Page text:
Winter 2025

CLST 2 The Tragedy and Comedy of Greece and Rome. The course studies in translation selected works of Aeschylus, Sophocles, Euripides, Seneca (tragedy), Aristophanes and Plautus (comedy), and some of their central themes and questions: law, community, revenge, passion, and justice. We will approach them both as texts and as scripts/librettos, considering their relationship to other types of performance (ritual, rhetoric, music, dance) and genres (history, philosophy) as well as to theatrical space. There will be practical workshop opportunities for those interested. Open to all classes. ART, W. Tell

CLST 12.02 Greek and Roman Engineering and Technology  An introduction to the most important machines and processes of Greek and Roman technology. Emphasis will be on the practical implications and applications of ancient technologies and engineering. Reading will be based on a textbook, Greek and Roman sources in translation, and selected secondary sources. TAS, W.  Hruby

CLST 17 Roman History: The Republic. This course surveys the history of the Roman people from 753 (traditional date of the founding of Rome) to 44 B.C. (the assassination of Julius Caesar). Topics include the development of Roman law, the conquest of all lands bordering on the Mediterranean, and the civil wars that destroyed Republican government. Particular emphasis is placed on the Roman political community: the political, religious and social factors that influenced the definition of the Roman aristocracy in the fourth century, the institutions that maintained the ascendancy of the elite, the military and political values inherent in the citizenship, the social and political mechanisms that militated against civil dissent, and the role of political values in the eventual destruction of Republican government from within. SOC, W. Stewart

CLST 22: Greek Classical Archaeology: City-States and Panhellenic Sanctuaries The history of Greek culture is that of dozens of individual city-states in constant competition for hegemony in a wide variety of different arenas. This course pays particular attention to the material cultural achievements of the city of Athens, when that city developed the western world's first democracy, built the Parthenon, and played host to the schools of Plato and Aristotle. Hruby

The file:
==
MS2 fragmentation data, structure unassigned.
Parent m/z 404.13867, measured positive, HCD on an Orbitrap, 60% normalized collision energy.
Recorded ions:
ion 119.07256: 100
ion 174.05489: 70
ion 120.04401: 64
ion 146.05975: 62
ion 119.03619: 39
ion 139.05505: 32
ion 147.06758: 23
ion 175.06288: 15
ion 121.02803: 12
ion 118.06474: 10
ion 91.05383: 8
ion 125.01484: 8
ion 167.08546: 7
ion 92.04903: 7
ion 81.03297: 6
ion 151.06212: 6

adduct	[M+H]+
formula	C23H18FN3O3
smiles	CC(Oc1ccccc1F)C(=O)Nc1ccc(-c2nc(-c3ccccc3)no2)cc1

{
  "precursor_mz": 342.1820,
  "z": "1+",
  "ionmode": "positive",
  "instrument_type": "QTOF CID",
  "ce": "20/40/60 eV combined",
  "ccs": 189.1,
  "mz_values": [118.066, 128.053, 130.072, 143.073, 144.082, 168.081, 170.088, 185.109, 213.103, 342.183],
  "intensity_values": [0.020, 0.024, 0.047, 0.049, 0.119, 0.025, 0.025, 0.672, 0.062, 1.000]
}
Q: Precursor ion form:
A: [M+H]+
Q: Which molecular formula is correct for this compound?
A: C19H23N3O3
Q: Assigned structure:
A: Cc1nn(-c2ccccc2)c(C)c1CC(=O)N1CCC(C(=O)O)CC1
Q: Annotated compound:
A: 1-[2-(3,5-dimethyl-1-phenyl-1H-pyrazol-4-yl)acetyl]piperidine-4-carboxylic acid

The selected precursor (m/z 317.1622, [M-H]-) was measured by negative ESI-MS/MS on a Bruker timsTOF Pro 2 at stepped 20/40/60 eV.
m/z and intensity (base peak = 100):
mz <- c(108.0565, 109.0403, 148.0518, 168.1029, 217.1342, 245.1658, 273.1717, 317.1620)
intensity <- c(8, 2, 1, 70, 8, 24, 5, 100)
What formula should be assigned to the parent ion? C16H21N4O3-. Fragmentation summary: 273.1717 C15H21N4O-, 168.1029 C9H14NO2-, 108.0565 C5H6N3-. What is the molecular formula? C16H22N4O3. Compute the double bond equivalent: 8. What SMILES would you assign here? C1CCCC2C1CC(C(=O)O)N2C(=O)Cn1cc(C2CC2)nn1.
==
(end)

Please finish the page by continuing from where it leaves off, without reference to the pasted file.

CLST 25 Early Roman Imperial Archaeology: The First Emperors  Through archaeological sites and related artifacts, this course examines the Roman empire as it was transformed under the rule of the emperors. We begin with a close look at the first emperor, Augustus, then examine the Julio-Claudians, Flavians, and Trajan. Discussion focuses on how ancient Italic traditions were transformed to suit the needs of the Imperial government. The most dramatic change in religious practice is the development of the Imperial cult. Site analysis will stress the need for an imperial idiom, the accommodation of urban masses and the promotion of shared cultural experience, as well as the technological developments that led to Rome's "architectural revolution." ART, W. Kramer-Hajos

CLST 40 Translation: Theory and Practice Translation is both a basic and highly complicated aspect of our engagement with literature. We often take it for granted; yet the idea of meanings "lost in translation" is commonplace. In this course we work intensively on the craft of translation while exploring its practical, cultural and philosophical implications through readings in theoretical and literary texts. All students will complete a variety of translation exercises, and a substantial final project, in their chosen language.

GRK 1 Introductory Ancient Greek  Study of Greek grammar, syntax, and vocabulary accompanied by reading of simple Greek prose selections. This course is designed to be followed immediately by GRK 3 in a two-term sequence. Schultz

GRK 30 Topics in Greek Literature. Tell

LAT 1   Latin 1    A rapid introduction to the Latin language through reading passages of gradually increasing difficulty, with an introduction to the history and culture of Pompeii and Roman Egypt in the first century AD. Lynn 9L        

LAT 2   Latin 2 Continues the study of the Latin language, with a look at the history and culture of Roman Britain and the city of Rome in the first century AD. Includes an introduction to Roman funerary inscriptions, curse tablets, and coins. Walker, 9L, Lynn, 10, Gaki, 10, Christesen, 2.

LAT 10.03 Topics in Latin Texts: Petronius's Satyricon and Neronian Rome  An introduction to continuous readings of unadapted Latin prose via the hilariously bizarre novel Satyricon, written by a certain Petronius during the reign of Nero. Petronius's work will be supplemented with excerpts from Petronius' contemporaries or near-contemporaries (Seneca, Lucan, Tacitus) to paint a picture of the carnivalesque madness that was Neronian Rome. The course Includes a comprehensive review of Latin grammar and the opportunity to discuss questions of language and interpretation. LIT, W. Glauthier, course flyer.pdf.

LAT 20  Latin Epic: Ovid's Metamorphoses. The summit of achievement for a Roman poet was the epic, written in hexameter verse and combining storytelling with expressions of deeply held cultural values. This class will read portions of one or more Latin epics, such as Vergil's Aeneid, Ovid's Metamorphoses, Lucan's Civil War, and Statius' Thebaid. Potential areas of emphasis include the representation of imperial power, gender and sexuality, intertextuality, genre, and reception. LIT, W. Glauthier.

CLST 88 Thesis II